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Brexit uncertainty is a key threat to fragile global business confidence


22 Aug 2016


Euro & Finance
Global Europe
UK in Europe

Latest quarterly global survey from ACCA and IMA reveals a subdued sentiment, with many more firms scaling back investment. Dip in confidence across the OECD linked to Brexit uncertainty, which is set to continue as the UK commences a complex multi-year process to extricate itself from the EU. OECD woes partially offset by improvements elsewhere with China looking less likely to suffer a large currency devaluation, and the US enjoying healthy consumer confidence and unemployment figures

See Global Economic Conditions Survey Report: Q2, 2016

The latest Global Economic Conditions Survey from ACCA (the Association of Chartered Certified Accountants) and IMA (Institute of Management Accountants), released today, offers an early indication of how uncertainty will effect OECD economies, with business confidence subdued despite an improving global outlook. Responding to the findings, Faye Chua, ACCA head of business insights said,

‘Fears of global recession seem to have eased over the past quarter as China’s currency stabilises, the US enjoys a consumer-led recovery and commodity prices have started to rise. Yet low levels of confidence across Europe in the run-up to the UK referendum has offset some of those fragile gains as jittery markets from the US, UK and across the emerging world suffer declines.’

Faye Chua adds that outside of Europe, there had been cautious grounds for optimism in business confidence:

'GECS showed that business confidence picked up a little, having hit a four-year low in the first quarter. The number of firms that said their prospects have deteriorated over the past three months fell to 43%, in Q2, from 48% in Q1.'

Raef Lawson, vice president of research and policy at IMA, also noted:

'The improvement was driven by non-OECD economies. Commodity-producing economies in particular have benefited from recent price rises with optimistic expectations of government spending in Africa and the Middle East, where governments are reliant on commodity revenues.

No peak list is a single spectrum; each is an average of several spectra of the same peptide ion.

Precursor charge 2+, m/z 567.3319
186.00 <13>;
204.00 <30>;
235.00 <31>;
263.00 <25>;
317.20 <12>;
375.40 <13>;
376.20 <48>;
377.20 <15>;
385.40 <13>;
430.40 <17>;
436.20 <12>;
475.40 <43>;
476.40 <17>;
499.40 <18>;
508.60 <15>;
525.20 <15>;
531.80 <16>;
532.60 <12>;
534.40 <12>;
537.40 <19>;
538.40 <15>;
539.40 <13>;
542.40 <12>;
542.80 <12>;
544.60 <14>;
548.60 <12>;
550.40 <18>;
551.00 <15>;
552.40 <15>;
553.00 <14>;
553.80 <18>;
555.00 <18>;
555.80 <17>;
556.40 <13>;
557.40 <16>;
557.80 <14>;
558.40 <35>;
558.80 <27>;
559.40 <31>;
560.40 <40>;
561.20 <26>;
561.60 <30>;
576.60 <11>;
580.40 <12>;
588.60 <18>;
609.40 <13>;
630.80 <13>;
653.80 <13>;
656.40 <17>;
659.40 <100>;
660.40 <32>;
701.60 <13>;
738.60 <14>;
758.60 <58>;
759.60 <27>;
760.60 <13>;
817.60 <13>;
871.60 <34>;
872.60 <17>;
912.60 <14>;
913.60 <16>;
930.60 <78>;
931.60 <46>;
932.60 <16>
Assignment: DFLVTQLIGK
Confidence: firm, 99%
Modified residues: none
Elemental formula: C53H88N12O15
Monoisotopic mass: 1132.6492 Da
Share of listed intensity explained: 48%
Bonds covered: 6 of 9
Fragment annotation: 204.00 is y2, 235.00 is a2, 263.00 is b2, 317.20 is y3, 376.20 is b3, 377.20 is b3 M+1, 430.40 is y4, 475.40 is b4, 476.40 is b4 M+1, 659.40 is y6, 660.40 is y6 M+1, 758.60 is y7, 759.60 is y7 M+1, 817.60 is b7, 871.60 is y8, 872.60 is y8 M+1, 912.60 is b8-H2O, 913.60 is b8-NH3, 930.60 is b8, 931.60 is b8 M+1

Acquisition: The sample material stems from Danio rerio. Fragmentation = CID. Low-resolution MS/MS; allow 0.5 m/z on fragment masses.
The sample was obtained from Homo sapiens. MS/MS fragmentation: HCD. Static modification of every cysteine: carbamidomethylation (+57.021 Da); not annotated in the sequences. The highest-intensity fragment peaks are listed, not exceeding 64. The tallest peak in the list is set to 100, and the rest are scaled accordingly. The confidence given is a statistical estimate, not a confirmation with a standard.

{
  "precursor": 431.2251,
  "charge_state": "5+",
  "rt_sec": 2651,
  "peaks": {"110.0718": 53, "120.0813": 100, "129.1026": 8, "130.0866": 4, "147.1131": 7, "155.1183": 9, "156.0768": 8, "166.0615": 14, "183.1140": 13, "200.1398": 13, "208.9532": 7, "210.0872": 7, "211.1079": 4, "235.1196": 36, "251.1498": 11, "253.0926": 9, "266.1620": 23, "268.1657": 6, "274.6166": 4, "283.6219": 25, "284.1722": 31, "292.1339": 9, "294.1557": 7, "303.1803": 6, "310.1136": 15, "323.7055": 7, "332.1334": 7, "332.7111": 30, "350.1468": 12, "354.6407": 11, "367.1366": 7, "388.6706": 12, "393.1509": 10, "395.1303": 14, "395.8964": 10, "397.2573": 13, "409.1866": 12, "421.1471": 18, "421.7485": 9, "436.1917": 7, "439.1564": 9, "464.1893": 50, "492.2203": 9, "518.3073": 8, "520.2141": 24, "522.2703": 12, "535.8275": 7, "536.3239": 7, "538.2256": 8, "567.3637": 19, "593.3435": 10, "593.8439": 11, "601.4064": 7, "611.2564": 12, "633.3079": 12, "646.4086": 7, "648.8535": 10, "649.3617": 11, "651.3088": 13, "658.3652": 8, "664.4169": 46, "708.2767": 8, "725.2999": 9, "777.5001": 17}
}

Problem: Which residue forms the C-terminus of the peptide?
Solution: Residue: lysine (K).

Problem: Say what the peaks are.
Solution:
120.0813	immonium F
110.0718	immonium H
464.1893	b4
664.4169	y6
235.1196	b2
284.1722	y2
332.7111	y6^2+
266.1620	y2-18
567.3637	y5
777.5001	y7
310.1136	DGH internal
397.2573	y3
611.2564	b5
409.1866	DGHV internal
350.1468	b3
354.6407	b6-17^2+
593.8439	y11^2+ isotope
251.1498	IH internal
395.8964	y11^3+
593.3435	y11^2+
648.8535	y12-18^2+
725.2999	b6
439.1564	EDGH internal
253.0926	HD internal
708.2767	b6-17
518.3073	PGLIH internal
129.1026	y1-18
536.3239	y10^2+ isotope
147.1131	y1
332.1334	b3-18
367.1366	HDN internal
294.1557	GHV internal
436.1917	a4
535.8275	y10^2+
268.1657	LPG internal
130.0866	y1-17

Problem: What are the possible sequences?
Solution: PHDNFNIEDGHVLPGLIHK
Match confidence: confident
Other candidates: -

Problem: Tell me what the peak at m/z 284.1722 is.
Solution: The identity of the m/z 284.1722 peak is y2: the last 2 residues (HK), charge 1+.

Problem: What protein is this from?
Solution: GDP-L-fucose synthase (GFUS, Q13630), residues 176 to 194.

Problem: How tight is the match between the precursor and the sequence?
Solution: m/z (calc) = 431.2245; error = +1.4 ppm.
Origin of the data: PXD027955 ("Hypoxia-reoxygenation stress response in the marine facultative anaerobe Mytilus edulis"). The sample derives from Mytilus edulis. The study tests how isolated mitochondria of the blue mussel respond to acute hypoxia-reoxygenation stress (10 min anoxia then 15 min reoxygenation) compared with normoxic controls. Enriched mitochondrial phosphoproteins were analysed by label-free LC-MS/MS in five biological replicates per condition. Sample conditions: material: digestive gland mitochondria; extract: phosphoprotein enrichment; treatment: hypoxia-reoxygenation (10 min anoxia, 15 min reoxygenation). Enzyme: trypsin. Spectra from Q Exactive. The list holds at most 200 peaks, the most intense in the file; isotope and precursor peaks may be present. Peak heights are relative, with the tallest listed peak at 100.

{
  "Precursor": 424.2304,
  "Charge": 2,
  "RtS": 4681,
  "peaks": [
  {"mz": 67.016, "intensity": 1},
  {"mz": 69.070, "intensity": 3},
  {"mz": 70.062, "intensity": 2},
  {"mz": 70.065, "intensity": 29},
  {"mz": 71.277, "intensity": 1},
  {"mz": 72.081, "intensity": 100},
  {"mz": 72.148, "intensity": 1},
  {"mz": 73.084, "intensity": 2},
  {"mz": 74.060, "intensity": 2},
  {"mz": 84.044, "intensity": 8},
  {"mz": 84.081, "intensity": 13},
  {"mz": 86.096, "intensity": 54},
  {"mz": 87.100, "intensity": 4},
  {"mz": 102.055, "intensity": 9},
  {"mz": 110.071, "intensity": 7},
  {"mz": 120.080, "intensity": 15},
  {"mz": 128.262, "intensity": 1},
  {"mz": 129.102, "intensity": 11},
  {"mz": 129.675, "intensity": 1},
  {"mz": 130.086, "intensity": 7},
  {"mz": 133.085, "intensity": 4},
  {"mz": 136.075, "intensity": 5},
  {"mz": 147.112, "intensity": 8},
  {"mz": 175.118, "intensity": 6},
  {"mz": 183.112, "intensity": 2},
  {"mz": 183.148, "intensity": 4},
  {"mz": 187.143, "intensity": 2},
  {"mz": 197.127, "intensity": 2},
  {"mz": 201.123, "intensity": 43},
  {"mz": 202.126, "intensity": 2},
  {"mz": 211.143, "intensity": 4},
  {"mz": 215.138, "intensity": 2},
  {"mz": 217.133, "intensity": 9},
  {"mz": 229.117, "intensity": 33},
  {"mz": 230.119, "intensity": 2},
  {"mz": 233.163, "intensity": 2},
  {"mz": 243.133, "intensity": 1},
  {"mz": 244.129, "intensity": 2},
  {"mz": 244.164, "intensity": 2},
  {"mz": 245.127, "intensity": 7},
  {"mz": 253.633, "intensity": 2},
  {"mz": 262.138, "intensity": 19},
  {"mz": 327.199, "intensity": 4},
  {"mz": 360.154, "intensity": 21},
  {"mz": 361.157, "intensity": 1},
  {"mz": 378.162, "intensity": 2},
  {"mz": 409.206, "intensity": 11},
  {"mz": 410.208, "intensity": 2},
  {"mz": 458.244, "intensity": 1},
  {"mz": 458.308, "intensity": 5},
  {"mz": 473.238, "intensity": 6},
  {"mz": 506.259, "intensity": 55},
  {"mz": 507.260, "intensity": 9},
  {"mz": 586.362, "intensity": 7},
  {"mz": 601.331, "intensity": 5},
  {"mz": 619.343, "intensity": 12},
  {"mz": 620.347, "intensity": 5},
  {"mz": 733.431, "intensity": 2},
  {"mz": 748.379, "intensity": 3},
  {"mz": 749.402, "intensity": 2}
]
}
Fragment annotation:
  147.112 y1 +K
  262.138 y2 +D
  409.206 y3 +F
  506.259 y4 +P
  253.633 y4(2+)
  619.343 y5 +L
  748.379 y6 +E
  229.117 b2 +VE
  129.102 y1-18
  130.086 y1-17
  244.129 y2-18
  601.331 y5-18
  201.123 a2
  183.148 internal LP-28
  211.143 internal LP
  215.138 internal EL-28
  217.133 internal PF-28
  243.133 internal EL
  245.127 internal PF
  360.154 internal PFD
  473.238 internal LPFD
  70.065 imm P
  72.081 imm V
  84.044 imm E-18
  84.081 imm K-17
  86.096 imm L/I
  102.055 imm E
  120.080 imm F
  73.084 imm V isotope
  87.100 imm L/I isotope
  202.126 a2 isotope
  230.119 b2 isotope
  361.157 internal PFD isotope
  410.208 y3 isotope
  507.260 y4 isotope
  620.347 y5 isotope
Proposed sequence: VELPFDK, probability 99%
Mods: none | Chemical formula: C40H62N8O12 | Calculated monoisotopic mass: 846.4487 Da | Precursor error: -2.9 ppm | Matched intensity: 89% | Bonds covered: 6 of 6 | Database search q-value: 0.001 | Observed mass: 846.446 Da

'Although there has been a slight rise in confidence it is yet to translate into meaningful increases in capital expenditure and employment indices. Half of firms are still either cutting or freezing employment, while only 13% are increasing investment in staff. Only 16% of businesses reported they are increasing investment in capital projects, compared with 41% that said they are reducing it.'

Faye Chua anticipates the potential impact of Brexit will be felt globally for the foreseeable future:

'It would not be a surprise if business sentiment fell again in Q3. And the potential for long-term uncertainty as the UK negotiates its complex departure from the European Union could weigh down on global confidence for some time to come.'

Fieldwork for the Q2 2016 GECS took place between 3 and 20 June, and attracted more than 1,200 responses from ACCA and IMA members around the world, including more than 130 CFOs. Nearly half the respondents were from small and medium enterprises, with the rest working for large firms of more than 250 employees.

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Notes to Editors

About ACCA

ACCA (the Association of Chartered Certified Accountants) is the global body for professional accountants. It offers business-relevant, first-choice qualifications to people of application, ability and ambition around the world who seek a rewarding career in accountancy, finance and management.

ACCA supports its 188,000 members and 480,000 students in 178 countries, helping them to develop successful careers in accounting and business, with the skills required by employers. ACCA works through a network of 100 offices and centres and more than 7,110 Approved Employers worldwide, who provide high standards of employee learning and development. Through its public interest remit, ACCA promotes appropriate regulation of accounting and conducts relevant research to ensure accountancy continues to grow in reputation and influence.

Founded in 1904, ACCA has consistently held unique core values: opportunity, diversity, innovation, integrity and accountability. It believes that accountants bring value to economies in all stages of development and seek to develop capacity in the profession and encourage the adoption of global standards. ACCA’s core values are aligned to the needs of employers in all sectors and it ensures that through its range of qualifications, it prepares accountants for business. ACCA seeks to open up the profession to people of all backgrounds and remove artificial barriers, innovating its qualifications and delivery to meet the diverse needs of trainee professionals and their employers. More information is here: